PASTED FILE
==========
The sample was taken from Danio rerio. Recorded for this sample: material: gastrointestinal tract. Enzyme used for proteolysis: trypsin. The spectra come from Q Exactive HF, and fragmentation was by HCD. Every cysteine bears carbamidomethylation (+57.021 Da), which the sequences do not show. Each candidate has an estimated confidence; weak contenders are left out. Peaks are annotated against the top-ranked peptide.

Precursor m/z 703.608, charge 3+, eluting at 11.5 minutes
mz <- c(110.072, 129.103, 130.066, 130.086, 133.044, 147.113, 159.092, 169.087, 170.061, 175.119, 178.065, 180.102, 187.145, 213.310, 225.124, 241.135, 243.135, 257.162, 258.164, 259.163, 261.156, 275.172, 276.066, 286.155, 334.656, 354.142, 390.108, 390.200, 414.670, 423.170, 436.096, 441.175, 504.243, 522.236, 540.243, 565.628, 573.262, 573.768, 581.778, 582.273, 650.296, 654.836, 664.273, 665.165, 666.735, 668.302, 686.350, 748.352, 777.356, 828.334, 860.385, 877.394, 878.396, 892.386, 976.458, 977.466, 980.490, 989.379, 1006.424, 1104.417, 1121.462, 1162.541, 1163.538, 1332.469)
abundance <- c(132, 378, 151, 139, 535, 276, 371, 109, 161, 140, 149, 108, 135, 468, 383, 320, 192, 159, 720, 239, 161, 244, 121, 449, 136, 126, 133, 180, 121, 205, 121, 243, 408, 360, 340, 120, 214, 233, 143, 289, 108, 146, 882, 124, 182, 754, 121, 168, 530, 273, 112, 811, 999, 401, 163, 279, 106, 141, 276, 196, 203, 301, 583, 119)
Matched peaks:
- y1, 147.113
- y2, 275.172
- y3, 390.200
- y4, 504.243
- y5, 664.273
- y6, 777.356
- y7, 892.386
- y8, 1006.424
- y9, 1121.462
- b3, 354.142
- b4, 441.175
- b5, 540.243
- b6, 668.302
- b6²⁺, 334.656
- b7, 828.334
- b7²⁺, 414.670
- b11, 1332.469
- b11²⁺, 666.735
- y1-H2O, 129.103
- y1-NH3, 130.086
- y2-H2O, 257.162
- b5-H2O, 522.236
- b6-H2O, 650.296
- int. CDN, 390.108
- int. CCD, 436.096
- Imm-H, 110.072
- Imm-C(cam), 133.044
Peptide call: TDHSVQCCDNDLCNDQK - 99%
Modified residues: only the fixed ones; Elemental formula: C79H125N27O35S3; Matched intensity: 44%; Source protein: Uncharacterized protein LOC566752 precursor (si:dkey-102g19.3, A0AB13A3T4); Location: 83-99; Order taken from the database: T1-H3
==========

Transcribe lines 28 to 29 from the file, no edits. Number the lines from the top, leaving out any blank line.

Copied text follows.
- b6-H2O, 650.296
- int. CDN, 390.108